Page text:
Many aspects of the founding of the William Marsh Rice Institute in 1912 inspired wonder, respect and optimism. Its visionary young president, Edgar Odell Lovett, courted scholars from around the world in order to open a university “of the highest grade.” Its charter invited women, alongside men, to engage in rigorous academic study, and its Mediterranean-influenced architecture countered Houston’s dull and swampy plains. Born “in the joy of high adventure, in the hope of high achievement, in the faith of high endeavor,” as Lovett said in the opening ceremony, Rice’s beginning was audacious indeed.
And yet in one profound way, Rice ran with the crowd of Southern universities of its day. The Institute was expressly chartered to educate “the white inhabitants of the City of Houston and the State of Texas.” And for its first 50 years, Rice remained segregated.
The road to integration at Rice meandered in ways that were both peculiar to the institute and typical of its Southern home. For example, in 1948, when Rice Thresher editor Brady Tyson expressed support for integration, Rice President William V. Houston dismissed the conversation as “entirely academic.” For years, the legal force field that was the original charter suppressed both public debate and action.
Under President Kenneth Pitzer, in 1963, the Board of Governors began legal proceedings to change the charter, allowing Rice to begin charging tuition and to integrate. Just when it looked like the legal barriers to integration would fall for good, alumni intervened in Rice’s own legal action and tried to prevent it. Finally, in 1965, two African-American students joined the student body. (Raymond Johnson ’69, a doctoral student, had enrolled the year before.) The next year, two more African-American students enrolled. While Rice’s legal desegregation was history, the development of a supportive community was still a dream.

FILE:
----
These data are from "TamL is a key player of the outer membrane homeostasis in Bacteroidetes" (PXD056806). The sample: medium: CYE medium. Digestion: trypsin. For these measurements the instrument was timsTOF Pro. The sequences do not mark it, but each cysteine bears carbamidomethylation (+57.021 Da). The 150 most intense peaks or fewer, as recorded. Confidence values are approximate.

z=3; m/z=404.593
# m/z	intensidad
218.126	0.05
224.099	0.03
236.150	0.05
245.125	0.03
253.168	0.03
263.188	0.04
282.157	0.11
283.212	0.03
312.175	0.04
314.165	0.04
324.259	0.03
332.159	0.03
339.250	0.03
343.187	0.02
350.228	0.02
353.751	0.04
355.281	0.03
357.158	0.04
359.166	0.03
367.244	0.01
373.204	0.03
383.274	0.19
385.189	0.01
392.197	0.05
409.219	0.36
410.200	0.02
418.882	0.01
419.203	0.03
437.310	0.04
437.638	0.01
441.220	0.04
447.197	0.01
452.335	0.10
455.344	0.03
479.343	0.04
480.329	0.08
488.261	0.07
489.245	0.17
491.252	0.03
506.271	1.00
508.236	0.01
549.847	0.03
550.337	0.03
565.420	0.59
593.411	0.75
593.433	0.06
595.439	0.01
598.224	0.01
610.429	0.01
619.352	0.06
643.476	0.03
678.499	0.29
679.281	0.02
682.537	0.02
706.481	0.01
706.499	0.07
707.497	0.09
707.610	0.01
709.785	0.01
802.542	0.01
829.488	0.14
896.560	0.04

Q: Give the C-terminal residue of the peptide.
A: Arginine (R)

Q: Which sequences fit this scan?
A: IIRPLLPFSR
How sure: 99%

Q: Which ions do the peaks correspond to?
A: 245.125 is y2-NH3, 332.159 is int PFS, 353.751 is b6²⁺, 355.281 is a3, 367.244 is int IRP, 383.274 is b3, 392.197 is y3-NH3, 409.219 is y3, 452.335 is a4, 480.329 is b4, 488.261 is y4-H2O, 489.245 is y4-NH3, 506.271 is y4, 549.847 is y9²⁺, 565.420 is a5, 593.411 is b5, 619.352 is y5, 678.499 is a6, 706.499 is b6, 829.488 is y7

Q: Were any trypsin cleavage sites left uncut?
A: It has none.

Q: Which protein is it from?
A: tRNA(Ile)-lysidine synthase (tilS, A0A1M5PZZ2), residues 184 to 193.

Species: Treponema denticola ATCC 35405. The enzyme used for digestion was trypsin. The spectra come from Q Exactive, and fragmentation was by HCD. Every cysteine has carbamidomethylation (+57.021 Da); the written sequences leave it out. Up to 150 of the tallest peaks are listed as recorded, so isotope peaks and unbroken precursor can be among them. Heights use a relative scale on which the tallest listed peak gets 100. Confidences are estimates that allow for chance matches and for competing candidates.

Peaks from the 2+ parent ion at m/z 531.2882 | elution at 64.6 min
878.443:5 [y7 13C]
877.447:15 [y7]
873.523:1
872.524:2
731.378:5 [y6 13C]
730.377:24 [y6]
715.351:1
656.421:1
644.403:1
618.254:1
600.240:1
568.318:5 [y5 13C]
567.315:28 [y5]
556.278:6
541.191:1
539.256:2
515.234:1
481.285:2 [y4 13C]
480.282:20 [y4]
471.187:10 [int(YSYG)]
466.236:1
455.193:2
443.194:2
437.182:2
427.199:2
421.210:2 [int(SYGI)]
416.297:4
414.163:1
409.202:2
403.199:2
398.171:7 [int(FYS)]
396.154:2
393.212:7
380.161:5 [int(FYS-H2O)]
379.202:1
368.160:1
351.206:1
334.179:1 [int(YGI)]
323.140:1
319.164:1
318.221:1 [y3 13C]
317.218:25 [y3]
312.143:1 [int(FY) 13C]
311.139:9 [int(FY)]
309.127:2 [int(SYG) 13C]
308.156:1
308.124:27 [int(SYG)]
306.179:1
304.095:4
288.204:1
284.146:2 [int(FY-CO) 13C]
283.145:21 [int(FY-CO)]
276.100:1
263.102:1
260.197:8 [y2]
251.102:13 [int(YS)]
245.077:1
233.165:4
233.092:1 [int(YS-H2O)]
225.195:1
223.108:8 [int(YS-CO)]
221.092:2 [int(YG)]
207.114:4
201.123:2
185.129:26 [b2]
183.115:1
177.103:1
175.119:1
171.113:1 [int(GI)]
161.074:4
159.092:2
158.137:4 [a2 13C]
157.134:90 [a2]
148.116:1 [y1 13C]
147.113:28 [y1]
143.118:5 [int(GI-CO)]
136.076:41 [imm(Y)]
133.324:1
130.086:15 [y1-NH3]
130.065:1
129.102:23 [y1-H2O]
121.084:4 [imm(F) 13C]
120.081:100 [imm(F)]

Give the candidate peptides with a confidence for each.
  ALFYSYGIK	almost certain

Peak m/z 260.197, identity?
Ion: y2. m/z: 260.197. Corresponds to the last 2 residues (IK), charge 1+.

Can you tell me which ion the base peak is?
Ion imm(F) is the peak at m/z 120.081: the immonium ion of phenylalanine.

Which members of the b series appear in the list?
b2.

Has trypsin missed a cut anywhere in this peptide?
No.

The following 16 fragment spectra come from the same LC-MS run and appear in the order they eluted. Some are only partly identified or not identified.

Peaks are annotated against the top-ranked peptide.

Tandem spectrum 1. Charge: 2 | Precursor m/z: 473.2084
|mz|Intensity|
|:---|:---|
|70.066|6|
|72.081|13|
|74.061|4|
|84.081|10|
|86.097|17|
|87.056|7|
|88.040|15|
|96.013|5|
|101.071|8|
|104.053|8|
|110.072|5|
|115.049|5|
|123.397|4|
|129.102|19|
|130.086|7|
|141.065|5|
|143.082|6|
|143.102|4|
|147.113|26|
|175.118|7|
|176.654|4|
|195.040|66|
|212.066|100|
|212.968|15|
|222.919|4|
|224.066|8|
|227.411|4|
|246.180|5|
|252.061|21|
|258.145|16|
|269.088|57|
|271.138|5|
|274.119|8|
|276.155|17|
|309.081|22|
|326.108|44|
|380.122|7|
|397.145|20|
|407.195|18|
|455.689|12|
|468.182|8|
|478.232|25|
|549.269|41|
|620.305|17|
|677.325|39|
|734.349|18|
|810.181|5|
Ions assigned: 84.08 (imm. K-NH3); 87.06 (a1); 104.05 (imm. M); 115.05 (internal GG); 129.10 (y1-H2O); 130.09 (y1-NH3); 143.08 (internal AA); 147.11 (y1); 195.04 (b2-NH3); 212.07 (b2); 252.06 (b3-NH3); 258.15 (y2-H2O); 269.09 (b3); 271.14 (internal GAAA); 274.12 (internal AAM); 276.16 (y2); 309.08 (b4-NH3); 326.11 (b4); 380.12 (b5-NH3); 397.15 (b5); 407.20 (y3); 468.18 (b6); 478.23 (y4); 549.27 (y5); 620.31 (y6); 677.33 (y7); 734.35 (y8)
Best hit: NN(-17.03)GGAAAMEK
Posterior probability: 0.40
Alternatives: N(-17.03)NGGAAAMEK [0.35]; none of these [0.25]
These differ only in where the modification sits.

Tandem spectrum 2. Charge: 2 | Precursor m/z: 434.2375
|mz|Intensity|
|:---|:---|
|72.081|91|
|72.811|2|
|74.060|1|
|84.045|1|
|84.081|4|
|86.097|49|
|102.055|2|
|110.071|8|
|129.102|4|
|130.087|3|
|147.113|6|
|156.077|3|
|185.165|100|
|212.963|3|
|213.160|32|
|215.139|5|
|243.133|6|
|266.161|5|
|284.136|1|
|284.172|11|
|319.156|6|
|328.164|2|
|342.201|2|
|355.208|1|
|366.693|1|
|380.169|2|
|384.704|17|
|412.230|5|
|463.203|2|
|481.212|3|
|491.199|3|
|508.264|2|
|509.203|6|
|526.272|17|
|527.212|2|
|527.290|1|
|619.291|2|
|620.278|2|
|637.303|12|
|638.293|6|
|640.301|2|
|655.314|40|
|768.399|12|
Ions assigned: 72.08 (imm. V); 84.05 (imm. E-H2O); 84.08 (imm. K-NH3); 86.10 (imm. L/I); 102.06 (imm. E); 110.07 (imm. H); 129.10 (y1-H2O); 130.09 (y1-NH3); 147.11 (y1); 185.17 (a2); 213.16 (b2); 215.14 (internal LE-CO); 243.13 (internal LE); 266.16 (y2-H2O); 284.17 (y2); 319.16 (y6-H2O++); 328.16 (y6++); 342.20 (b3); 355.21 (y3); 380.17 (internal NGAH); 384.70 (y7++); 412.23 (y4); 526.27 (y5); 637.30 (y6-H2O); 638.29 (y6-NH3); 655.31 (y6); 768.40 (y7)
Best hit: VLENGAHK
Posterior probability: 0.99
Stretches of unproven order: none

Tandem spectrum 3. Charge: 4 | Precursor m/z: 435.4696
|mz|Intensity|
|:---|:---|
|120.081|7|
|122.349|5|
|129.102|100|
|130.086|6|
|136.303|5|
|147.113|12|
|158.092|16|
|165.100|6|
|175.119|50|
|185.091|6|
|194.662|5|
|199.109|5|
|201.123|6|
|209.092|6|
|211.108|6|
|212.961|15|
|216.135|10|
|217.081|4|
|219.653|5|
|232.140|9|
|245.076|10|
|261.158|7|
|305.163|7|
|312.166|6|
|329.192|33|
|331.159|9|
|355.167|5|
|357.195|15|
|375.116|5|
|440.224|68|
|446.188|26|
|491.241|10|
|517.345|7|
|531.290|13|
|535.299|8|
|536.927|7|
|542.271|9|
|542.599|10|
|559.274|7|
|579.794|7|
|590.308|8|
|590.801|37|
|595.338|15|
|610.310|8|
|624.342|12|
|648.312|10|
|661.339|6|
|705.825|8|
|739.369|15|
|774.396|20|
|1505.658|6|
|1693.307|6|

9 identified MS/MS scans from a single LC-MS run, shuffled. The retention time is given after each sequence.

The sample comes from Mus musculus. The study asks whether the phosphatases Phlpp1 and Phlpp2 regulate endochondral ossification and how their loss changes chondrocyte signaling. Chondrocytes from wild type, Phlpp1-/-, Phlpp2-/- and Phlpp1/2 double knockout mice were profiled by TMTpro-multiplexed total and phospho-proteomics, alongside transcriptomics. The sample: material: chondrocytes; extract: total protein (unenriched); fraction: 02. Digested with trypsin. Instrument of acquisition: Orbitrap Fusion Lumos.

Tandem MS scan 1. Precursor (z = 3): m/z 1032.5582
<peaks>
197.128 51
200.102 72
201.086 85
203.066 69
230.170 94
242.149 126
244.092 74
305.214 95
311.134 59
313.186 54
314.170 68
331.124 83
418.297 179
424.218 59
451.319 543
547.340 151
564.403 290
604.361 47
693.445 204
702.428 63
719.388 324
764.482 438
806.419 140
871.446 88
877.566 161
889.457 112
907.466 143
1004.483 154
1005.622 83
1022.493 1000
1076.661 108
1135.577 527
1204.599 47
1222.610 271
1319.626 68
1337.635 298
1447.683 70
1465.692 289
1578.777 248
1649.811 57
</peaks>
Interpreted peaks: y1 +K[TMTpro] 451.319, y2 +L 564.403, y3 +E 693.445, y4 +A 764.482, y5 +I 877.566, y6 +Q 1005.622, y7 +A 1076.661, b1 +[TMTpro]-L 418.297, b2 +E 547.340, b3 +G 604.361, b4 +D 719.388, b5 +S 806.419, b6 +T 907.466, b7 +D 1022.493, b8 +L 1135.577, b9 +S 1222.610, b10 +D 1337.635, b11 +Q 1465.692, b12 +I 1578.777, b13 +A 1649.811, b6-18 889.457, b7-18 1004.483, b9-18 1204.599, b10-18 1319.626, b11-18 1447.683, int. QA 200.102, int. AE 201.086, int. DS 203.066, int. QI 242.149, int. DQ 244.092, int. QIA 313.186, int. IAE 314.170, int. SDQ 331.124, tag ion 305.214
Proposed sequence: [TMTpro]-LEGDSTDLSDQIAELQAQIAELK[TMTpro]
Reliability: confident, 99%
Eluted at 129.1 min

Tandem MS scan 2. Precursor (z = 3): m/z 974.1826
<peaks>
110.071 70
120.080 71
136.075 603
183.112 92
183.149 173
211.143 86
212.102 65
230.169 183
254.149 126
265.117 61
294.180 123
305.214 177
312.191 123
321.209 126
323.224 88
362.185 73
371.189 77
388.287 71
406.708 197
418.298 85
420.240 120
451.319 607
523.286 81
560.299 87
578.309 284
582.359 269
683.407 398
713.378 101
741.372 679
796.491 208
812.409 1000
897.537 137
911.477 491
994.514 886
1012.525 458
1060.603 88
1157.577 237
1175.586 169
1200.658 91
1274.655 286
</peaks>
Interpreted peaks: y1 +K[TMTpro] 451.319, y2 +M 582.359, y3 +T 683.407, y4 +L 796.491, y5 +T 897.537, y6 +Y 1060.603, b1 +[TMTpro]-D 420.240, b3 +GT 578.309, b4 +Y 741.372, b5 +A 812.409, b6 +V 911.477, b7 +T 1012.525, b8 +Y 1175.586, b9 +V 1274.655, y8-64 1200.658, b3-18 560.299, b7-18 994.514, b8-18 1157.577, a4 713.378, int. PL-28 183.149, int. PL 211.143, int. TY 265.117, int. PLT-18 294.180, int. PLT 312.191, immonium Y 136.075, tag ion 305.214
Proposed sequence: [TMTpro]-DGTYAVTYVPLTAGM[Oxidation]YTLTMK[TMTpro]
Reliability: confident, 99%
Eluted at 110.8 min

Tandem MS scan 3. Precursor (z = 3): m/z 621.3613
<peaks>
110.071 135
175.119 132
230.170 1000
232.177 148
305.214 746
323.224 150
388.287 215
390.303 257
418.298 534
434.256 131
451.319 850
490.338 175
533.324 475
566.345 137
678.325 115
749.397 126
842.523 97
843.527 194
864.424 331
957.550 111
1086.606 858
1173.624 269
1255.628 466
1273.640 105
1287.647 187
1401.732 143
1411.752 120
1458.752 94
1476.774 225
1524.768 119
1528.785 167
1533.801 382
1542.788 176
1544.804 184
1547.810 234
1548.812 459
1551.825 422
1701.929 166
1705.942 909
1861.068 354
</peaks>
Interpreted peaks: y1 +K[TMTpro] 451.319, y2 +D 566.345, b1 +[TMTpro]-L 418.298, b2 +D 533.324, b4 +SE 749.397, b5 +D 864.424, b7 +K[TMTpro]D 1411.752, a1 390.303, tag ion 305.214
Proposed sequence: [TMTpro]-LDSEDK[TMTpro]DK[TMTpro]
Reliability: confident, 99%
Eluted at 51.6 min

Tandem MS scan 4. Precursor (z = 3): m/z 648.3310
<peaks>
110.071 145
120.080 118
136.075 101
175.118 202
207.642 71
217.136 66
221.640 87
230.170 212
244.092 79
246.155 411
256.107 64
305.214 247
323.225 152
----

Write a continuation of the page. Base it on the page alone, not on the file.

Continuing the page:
The following timeline and oral histories explore the steps that led up to Rice’s desegregation and feature the voices of black alumni who lived that experience. This past year, the Association of Rice University Black Alumni (ARUBA), together with other Rice offices, organized a series of thoughtful forums and joyful gatherings to mark 50 years of black life at Rice.
But the celebration was not only about looking back at how far Rice has come in 50 years. On a recent Saturday morning during ARUBA’s gala weekend, a panel of Rice administrators, staff, faculty, alumni and students gathered to discuss the state of black life today. In front of an attentive audience, the panel answered questions on race as a dimension of admissions, of campus social and academic life and, especially, of life beyond the hedges. It was an informative and candid dialogue that signified progress while challenging all of us to create a campus environment that is empathetic, respectful and inclusive. Programs like these inspire us to reach for, in Lovett’s long-ago words, “the hope of high achievement,” today and for the next 50 years. — Lynn Gosnell
“I was just so proud in that moment.”
Check out an eight-minute video that explores the state of black life on campus today. The video was produced by Rice’s Office of Development and Alumni Relations along with the Association of Rice University Black Alumni.
William Marsh Rice (March 14, 1816–Sept. 23, 1900) establishes an endowment for the “William M. Rice Institute for the Advancement of Literature, Science and Art” to be used for “the instruction and improvements of the white inhabitants of the City of Houston, and State of Texas.” The charter also specifies that the institute will have no religious affiliation and will not charge tuition. Captain James A. Baker (Jan. 10, 1857–Aug. 2, 1941) leads the Board of Governors.
On Sept. 23, Rice is murdered by his valet, Charlie Jones, in a plan devised by Rice’s lawyer, Albert Patrick. (Jones turns state’s witness, and Patrick serves time in prison, but is released in 1912.) The Rice Institute’s trustees begin legal work to establish the long-planned institute.
The Rice Institute opens Oct. 12, with Edgar Odell Lovett, a mathematician and astronomer recruited from Princeton, as its first president. By laying the groundwork for a university “of the highest grade,” Lovett vastly expands Rice’s educational mission, which originally proposed the “establishment and maintenance of a Free Library, Reading Room, and Institute for the advancement of Science and Art,” as well as a polytechnic school “for males and females, designed to give instructions on the application of Science and Art to the useful occupation of life.” The first class comprises 59 students.
An Army ROTC is established on campus and students begin various training exercises in preparation for war.
Enrollment reaches more than 1,000 students. While the Rice Institute is off to an impressive start, financial constraints begin to slow its growth.